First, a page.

$400/mo. - Good cash flow for newbie?

21 Replies

I'm looking at various properties for my first buy & hold rental--decent, middle-of-the road neighborhood, REOs, short sales & HUDs that are in fair condition.  

Is $400/mo. after expenses a decent cash flow for one's first property? This is a 2/1 HUD going for $52k, w/ $2100 in annual taxes, potentially getting $1200/mo in rent, factoring in 10% each for monthly maintenance & capital expenses, and 8% for monthly vacancy expense.

It doesn't seem like a whole lot of cash flow, but I'd like to know what you guys think.  (I've calculated would-be properties with higher return numbers, but they tend to be in worse neighborhoods.)  Thanks!  

Yes $400 a month is decent cash flow for a $52 property. I would say jump on it but make sure that your # are accurate. Are you getting a loan or paying cash?

@Vonetta Booker  

If that's in Connecticut, then it's very good by my read. I can't make those numbers work in Memphis, and that's a pretty good market for cash flow. Assuming your numbers are good, very excellent. 

Are these properties in Stamford? If so, interested to hear about your experiences there.

I am sure like most HUD's that you will have on average $10,000 minimum in renovations. Are you purchasing all cash or bank financing? If the deal is as good as you say I would also think that there would be many people bidding on this property making the actual sale price much higher then the listed $52k.

If you can get it for that price go for it. 

Good luck

$400 per month is excellent.  If this is your first property would double your maintenance expenses, and double check those property taxes.

Go for it!

@Trevor Ewen

I looked up your property you have here and they company you purchased from does the best renovations for lower income area homes.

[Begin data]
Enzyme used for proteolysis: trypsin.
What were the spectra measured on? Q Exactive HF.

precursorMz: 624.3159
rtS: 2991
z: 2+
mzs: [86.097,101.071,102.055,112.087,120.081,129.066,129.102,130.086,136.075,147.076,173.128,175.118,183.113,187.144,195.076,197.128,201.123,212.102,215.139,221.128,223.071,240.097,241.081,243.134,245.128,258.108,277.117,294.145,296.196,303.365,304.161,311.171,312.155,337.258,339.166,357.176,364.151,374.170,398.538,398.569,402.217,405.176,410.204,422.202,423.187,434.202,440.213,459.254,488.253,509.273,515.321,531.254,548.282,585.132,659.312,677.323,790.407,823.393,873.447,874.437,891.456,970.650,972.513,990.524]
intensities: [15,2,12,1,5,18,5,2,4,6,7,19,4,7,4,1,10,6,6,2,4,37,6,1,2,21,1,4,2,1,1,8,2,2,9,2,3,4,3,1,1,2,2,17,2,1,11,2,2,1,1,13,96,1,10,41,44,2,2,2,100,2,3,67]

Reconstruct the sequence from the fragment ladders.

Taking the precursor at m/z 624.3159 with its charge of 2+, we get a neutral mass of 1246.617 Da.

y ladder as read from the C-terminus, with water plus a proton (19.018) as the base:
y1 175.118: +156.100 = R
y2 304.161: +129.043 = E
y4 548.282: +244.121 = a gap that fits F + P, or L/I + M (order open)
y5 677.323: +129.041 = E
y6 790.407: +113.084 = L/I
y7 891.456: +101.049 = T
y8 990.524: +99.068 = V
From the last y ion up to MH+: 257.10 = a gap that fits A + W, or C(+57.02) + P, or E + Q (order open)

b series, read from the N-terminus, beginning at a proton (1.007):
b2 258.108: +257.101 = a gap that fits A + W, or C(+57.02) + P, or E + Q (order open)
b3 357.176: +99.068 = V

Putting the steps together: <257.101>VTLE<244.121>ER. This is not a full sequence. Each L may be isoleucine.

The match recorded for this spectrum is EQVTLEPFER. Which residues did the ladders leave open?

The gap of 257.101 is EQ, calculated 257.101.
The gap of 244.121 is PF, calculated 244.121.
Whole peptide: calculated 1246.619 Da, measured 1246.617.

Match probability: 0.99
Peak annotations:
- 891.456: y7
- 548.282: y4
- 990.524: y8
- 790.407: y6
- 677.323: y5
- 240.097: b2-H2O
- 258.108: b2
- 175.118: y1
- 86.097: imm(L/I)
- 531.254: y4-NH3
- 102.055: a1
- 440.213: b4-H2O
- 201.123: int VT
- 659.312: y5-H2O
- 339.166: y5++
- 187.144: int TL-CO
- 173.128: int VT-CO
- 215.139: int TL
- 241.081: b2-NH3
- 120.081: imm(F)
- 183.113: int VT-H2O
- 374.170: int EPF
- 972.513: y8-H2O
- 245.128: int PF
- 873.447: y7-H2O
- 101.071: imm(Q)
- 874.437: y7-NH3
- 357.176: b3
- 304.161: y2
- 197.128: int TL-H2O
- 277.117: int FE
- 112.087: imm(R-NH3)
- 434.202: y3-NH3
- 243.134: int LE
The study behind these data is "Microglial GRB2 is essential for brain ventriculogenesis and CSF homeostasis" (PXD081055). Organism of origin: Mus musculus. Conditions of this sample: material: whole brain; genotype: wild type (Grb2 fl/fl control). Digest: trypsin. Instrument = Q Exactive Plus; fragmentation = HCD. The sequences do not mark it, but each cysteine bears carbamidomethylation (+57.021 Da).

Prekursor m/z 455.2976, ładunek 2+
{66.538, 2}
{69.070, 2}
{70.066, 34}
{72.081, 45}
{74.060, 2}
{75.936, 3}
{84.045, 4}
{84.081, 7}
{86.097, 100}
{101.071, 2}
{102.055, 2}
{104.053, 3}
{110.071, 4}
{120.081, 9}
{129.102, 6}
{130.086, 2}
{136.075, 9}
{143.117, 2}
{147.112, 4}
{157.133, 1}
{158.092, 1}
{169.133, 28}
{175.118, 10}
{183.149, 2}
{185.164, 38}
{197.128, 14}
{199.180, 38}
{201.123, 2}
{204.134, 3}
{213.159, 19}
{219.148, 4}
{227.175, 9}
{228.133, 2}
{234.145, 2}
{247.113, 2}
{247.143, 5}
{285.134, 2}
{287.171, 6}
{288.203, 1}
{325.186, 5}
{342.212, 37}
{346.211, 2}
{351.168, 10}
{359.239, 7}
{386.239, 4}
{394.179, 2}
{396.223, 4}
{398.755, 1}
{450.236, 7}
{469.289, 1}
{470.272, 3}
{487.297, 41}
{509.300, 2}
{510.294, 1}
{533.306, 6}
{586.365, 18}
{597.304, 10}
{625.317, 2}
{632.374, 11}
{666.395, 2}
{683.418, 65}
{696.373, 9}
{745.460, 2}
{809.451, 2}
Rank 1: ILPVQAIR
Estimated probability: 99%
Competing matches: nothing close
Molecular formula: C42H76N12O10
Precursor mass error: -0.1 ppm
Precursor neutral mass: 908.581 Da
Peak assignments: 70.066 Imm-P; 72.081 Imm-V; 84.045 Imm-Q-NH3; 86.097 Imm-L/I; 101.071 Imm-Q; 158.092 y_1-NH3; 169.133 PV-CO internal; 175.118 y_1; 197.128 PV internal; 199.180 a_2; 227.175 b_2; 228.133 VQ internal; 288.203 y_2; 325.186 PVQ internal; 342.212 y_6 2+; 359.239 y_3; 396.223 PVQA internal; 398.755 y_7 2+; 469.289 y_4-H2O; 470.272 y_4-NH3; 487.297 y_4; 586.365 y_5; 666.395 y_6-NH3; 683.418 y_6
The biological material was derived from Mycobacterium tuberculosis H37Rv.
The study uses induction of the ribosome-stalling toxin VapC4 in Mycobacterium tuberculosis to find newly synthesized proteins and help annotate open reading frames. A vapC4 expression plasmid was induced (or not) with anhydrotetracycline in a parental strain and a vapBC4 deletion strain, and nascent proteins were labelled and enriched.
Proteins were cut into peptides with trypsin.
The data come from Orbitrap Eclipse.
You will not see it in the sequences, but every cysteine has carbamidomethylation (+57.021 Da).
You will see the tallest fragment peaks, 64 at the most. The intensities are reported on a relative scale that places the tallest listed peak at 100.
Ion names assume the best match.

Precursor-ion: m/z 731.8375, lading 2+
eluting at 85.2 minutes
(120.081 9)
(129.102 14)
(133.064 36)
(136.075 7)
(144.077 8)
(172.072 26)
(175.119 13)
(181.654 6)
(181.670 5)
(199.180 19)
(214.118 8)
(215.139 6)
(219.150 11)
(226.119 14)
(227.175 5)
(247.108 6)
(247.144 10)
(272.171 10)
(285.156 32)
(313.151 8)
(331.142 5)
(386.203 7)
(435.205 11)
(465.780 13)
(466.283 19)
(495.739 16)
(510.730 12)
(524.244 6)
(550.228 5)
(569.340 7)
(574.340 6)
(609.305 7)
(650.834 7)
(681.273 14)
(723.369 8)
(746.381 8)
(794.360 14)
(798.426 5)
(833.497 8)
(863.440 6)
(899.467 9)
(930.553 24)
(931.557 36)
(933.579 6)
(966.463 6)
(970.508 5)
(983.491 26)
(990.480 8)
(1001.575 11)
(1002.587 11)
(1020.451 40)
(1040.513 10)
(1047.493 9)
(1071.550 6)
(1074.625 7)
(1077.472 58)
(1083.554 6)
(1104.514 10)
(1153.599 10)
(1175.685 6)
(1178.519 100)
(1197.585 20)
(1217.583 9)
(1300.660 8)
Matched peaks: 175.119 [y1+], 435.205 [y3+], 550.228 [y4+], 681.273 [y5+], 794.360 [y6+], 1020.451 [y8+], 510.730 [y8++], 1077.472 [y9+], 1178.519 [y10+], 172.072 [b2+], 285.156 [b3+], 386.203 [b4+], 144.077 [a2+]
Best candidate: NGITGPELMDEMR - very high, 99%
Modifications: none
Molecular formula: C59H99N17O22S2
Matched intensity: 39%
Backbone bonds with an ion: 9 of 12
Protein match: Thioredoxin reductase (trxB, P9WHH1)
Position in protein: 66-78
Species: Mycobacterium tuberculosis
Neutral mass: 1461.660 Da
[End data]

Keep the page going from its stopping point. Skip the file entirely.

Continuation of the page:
Hope things are still going well for you though its only been 3 months. 

Take care

Thanks @Curt Davis  

It has been going well. I am definitely a fan of Memphis for the near term.

$1200 monthly rent for a $52k is a good deal, thats over the 2 % rule. I have not seen a deal like this in a single unit! go for it and good luck.

Thanks for your feedback & the votes of encouragement, everyone. :-)

Good point, @Curt Davis . It very well may go over the asking price; but I noticed it's not listed on the MLS, so perhaps some may have missed out on it (I hope ;)

@Peter MacKercher  I'd be leveraging things for this property w/ a loan. 

@Trevor Ewen  --Stamford--I wish, lol!  I couldn't buy a shack for 52k here. ;-)  It's up towards the Bridgeport/Stratford area, about 30 minutes north of me--things are much cheaper up that way.  

Thanks @Vonetta Booker  

If you have a good network up in the Bridgeport/Stratford area, I would love to talk with your people. Whether it be agents, partners, contractors, or otherwise. 

The only other market we are currently looking at in the NYC metro is Paterson, NJ. We have a very good reason to be over there (my brother-in-law is able to manage), but Connecticut is still a bit of a mystery to me.

I didn't see it posted (I am blind so may have missed it) but are you the PM or will you hire one? I'm still in the learning phase, so I can give an opinion. But if you are the LL and PM, and it's a max of $400 per month, do you factor in your cost of time of dealing with tenants emails or issues that need to be addressed at the house? 

well 52 will not be the end # that's for sure.  Closing fee's and it will for sure need some work.  Have you had an inspection or gave it a close look.

As a newbie just try to make sure the mechanicals are not old as dirt.  Water heaters

Agents get annoyed with me when I look at properties.  I always look under all the sinks.  Pull the access panels and look at the plumbing.